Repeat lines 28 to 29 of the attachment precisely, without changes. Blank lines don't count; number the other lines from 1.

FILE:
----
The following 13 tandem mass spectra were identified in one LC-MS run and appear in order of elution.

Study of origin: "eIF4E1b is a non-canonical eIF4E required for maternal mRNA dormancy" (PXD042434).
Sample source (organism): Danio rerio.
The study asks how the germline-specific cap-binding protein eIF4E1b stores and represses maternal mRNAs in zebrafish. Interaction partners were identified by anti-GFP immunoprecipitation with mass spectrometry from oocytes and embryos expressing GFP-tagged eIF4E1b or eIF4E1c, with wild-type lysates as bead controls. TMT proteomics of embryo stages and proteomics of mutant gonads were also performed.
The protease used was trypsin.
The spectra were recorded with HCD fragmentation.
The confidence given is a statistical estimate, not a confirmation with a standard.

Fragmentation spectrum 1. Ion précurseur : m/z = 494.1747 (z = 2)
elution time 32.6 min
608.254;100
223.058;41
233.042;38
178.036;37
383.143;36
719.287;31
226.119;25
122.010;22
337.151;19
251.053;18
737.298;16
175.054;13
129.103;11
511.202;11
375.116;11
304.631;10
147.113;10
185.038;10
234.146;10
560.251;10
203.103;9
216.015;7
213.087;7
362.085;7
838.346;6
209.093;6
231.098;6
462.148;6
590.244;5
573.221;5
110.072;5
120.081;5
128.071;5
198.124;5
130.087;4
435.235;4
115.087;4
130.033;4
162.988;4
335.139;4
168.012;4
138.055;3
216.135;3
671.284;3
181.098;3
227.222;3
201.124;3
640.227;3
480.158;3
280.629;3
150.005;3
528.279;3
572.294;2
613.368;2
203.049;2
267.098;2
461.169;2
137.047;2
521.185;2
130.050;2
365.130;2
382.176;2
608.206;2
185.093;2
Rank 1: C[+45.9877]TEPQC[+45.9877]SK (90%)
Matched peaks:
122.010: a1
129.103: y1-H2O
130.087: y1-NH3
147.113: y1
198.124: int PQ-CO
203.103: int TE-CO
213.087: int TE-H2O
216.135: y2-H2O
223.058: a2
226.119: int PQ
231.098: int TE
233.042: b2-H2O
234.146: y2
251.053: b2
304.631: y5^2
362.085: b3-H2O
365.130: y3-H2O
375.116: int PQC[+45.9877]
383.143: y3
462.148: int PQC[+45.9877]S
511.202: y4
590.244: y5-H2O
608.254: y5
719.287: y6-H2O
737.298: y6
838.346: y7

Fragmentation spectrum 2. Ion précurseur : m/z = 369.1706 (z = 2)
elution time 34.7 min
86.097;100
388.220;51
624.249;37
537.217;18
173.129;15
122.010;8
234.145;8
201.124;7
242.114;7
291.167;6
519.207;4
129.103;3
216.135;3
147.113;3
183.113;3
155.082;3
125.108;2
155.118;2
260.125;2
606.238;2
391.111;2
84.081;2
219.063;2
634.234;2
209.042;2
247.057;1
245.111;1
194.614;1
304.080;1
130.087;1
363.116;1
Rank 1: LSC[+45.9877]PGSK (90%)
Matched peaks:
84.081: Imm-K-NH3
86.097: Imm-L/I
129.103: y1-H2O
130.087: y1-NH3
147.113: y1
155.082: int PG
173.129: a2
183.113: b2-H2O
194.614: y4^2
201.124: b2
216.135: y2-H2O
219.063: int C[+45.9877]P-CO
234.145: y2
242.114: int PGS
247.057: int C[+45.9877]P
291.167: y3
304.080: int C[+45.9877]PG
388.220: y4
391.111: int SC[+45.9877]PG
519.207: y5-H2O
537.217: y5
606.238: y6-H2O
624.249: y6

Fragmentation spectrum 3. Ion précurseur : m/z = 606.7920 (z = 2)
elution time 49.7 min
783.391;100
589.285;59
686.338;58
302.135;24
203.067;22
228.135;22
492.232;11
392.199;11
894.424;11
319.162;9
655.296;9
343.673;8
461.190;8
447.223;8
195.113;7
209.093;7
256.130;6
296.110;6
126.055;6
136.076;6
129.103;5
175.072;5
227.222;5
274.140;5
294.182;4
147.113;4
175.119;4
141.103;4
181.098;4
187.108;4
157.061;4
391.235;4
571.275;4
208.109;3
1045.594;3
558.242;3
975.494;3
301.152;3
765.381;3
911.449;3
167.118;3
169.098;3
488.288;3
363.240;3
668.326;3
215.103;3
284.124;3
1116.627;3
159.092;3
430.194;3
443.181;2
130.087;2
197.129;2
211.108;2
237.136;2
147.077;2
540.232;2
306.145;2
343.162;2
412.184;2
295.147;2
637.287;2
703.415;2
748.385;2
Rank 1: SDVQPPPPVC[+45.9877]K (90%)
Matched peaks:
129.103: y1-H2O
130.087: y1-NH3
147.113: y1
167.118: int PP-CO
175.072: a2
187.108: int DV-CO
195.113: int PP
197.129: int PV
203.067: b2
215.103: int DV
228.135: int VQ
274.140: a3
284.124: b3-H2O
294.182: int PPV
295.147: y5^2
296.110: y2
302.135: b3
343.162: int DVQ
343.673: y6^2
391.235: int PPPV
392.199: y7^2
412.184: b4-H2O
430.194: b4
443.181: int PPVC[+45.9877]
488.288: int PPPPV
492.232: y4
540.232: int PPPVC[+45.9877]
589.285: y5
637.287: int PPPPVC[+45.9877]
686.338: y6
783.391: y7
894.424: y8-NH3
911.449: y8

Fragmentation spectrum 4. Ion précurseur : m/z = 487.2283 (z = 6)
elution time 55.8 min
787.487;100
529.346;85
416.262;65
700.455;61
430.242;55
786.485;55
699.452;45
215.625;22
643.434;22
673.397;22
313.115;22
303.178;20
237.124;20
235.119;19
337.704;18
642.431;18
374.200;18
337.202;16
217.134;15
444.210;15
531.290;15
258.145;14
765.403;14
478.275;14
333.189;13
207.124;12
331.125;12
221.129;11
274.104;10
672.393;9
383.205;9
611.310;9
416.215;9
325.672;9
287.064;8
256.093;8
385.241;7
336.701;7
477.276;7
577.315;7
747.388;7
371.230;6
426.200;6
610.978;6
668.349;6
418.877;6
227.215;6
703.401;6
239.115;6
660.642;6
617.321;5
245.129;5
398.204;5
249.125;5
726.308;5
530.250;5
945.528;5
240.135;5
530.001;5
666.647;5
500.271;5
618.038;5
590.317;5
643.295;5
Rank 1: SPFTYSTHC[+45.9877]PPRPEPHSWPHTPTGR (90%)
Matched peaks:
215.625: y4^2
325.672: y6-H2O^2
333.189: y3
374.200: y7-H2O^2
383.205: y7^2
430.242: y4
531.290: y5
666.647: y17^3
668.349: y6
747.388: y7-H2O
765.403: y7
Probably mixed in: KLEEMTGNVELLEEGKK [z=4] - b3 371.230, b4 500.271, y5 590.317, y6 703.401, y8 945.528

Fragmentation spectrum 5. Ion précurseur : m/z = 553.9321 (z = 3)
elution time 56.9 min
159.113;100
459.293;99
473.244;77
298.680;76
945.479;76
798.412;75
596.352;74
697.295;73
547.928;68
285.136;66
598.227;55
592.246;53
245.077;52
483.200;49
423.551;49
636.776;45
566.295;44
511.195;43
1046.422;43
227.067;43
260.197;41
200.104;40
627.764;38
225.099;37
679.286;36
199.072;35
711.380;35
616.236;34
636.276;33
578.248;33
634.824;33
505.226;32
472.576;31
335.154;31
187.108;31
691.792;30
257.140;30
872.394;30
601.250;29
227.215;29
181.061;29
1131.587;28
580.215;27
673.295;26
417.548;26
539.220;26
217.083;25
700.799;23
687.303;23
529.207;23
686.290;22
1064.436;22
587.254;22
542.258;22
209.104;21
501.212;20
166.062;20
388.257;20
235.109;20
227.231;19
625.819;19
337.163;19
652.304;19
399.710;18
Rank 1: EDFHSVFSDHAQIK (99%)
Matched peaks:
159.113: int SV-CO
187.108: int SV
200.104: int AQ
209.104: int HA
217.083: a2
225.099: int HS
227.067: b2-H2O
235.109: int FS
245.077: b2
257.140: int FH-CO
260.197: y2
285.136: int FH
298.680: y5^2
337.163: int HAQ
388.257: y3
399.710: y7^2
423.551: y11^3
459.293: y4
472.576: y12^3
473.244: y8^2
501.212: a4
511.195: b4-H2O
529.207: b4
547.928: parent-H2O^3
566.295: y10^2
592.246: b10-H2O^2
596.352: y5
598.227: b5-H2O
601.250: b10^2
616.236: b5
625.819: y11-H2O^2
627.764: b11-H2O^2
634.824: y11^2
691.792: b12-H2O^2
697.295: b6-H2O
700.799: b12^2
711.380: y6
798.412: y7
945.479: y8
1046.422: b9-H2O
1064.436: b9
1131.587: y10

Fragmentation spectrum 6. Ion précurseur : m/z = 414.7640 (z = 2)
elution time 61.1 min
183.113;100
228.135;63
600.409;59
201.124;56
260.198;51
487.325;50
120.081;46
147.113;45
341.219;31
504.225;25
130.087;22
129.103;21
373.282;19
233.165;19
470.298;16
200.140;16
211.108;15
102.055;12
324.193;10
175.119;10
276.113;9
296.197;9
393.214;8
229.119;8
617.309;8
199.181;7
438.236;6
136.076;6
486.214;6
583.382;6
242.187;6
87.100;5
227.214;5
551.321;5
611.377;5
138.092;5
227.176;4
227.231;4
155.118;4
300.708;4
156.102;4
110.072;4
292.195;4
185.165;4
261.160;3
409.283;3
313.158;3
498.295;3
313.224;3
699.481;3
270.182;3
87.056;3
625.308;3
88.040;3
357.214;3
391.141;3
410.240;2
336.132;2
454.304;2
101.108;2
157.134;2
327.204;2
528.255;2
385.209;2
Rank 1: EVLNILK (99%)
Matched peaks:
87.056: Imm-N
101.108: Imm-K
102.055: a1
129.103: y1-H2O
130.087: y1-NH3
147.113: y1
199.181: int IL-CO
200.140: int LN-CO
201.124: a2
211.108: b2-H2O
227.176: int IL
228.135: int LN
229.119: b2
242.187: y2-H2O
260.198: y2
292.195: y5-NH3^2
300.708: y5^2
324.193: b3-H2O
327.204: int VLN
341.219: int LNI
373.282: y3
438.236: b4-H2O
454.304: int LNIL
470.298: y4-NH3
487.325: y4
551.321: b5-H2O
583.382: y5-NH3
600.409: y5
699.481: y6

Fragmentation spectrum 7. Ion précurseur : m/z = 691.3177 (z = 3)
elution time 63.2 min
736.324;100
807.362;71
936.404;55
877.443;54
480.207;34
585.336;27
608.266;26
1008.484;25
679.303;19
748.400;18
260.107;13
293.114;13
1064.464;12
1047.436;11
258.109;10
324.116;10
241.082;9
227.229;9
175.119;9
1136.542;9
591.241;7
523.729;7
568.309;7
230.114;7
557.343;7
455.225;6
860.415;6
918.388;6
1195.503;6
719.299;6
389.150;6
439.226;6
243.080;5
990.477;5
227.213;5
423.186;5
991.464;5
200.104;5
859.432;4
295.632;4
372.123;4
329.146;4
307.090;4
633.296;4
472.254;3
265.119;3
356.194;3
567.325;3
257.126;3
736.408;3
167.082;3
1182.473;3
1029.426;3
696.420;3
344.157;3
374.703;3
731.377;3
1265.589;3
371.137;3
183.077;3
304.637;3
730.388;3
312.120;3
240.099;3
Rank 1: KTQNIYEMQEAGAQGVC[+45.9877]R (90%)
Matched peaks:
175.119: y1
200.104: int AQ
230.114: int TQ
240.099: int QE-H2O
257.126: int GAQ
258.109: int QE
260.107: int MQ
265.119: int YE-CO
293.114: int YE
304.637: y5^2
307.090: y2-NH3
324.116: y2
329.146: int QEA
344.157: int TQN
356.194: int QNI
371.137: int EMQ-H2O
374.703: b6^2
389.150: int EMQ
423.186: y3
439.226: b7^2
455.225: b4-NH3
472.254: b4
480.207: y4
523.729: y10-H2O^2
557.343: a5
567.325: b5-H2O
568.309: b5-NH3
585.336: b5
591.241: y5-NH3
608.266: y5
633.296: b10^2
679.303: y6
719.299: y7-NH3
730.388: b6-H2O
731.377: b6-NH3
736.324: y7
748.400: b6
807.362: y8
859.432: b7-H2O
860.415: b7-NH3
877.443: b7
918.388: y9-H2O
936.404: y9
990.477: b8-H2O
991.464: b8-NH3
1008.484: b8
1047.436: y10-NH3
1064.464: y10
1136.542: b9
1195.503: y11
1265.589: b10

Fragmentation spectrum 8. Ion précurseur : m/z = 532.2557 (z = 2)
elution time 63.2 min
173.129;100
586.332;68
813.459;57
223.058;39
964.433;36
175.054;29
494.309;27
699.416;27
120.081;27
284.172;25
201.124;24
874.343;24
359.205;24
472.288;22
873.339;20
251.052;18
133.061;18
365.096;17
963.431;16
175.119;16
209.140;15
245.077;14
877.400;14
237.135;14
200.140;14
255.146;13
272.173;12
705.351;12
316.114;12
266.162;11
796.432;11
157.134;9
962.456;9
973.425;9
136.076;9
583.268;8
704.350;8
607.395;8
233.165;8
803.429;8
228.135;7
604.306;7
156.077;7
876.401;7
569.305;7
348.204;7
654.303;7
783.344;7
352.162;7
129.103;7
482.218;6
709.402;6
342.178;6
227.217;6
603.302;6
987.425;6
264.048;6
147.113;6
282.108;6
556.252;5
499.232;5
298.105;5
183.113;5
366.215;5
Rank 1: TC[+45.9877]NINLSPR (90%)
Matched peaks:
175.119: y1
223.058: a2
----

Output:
234.146;10
560.251;10